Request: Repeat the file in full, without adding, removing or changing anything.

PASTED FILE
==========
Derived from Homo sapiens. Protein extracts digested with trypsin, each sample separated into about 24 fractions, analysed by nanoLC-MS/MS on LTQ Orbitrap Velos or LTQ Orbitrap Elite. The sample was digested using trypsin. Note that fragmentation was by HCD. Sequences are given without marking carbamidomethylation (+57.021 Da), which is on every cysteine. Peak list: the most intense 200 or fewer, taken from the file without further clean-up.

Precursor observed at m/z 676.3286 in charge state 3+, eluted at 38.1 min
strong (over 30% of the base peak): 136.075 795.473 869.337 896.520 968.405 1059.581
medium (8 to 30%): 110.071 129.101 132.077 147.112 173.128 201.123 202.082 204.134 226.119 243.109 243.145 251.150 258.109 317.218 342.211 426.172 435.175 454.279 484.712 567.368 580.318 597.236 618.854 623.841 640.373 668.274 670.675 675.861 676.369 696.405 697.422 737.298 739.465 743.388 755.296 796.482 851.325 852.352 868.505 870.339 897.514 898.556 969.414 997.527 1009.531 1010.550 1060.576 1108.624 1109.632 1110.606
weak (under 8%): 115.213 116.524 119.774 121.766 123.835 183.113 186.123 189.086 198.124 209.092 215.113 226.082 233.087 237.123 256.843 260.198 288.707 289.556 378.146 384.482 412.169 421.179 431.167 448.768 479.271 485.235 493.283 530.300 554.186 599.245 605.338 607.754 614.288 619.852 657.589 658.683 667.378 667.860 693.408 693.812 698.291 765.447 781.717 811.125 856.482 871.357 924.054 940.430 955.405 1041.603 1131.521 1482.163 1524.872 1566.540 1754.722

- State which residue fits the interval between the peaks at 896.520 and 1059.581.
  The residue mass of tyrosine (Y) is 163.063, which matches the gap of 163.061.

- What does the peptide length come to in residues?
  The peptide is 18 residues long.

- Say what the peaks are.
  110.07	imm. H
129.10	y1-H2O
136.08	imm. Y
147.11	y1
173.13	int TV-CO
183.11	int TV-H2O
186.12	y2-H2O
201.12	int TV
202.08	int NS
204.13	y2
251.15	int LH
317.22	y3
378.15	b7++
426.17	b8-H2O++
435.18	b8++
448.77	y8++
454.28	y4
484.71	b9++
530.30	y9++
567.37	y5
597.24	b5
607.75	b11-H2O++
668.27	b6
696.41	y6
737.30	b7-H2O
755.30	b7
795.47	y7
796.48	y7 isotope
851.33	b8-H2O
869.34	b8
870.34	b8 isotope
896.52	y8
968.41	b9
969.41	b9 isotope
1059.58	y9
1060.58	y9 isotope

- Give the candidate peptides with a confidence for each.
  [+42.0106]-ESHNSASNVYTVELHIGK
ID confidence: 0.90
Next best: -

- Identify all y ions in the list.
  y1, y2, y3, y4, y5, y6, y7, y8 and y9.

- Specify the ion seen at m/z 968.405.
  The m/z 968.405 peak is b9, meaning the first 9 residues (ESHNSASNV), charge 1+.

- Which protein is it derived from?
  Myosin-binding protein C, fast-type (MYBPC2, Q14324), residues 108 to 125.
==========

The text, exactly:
Derived from Homo sapiens. Protein extracts digested with trypsin, each sample separated into about 24 fractions, analysed by nanoLC-MS/MS on LTQ Orbitrap Velos or LTQ Orbitrap Elite. The sample was digested using trypsin. Note that fragmentation was by HCD. Sequences are given without marking carbamidomethylation (+57.021 Da), which is on every cysteine. Peak list: the most intense 200 or fewer, taken from the file without further clean-up.

Precursor observed at m/z 676.3286 in charge state 3+, eluted at 38.1 min
strong (over 30% of the base peak): 136.075 795.473 869.337 896.520 968.405 1059.581
medium (8 to 30%): 110.071 129.101 132.077 147.112 173.128 201.123 202.082 204.134 226.119 243.109 243.145 251.150 258.109 317.218 342.211 426.172 435.175 454.279 484.712 567.368 580.318 597.236 618.854 623.841 640.373 668.274 670.675 675.861 676.369 696.405 697.422 737.298 739.465 743.388 755.296 796.482 851.325 852.352 868.505 870.339 897.514 898.556 969.414 997.527 1009.531 1010.550 1060.576 1108.624 1109.632 1110.606
weak (under 8%): 115.213 116.524 119.774 121.766 123.835 183.113 186.123 189.086 198.124 209.092 215.113 226.082 233.087 237.123 256.843 260.198 288.707 289.556 378.146 384.482 412.169 421.179 431.167 448.768 479.271 485.235 493.283 530.300 554.186 599.245 605.338 607.754 614.288 619.852 657.589 658.683 667.378 667.860 693.408 693.812 698.291 765.447 781.717 811.125 856.482 871.357 924.054 940.430 955.405 1041.603 1131.521 1482.163 1524.872 1566.540 1754.722

- State which residue fits the interval between the peaks at 896.520 and 1059.581.
  The residue mass of tyrosine (Y) is 163.063, which matches the gap of 163.061.

- What does the peptide length come to in residues?
  The peptide is 18 residues long.

- Say what the peaks are.
  110.07	imm. H
129.10	y1-H2O
136.08	imm. Y
147.11	y1
173.13	int TV-CO
183.11	int TV-H2O
186.12	y2-H2O
201.12	int TV
202.08	int NS
204.13	y2
251.15	int LH
317.22	y3
378.15	b7++
426.17	b8-H2O++
435.18	b8++
448.77	y8++
454.28	y4
484.71	b9++
530.30	y9++
567.37	y5
597.24	b5
607.75	b11-H2O++
668.27	b6
696.41	y6
737.30	b7-H2O
755.30	b7
795.47	y7
796.48	y7 isotope
851.33	b8-H2O
869.34	b8
870.34	b8 isotope
896.52	y8
968.41	b9
969.41	b9 isotope
1059.58	y9
1060.58	y9 isotope

- Give the candidate peptides with a confidence for each.
  [+42.0106]-ESHNSASNVYTVELHIGK
ID confidence: 0.90
Next best: -

- Identify all y ions in the list.
  y1, y2, y3, y4, y5, y6, y7, y8 and y9.

- Specify the ion seen at m/z 968.405.
  The m/z 968.405 peak is b9, meaning the first 9 residues (ESHNSASNV), charge 1+.

- Which protein is it derived from?
  Myosin-binding protein C, fast-type (MYBPC2, Q14324), residues 108 to 125.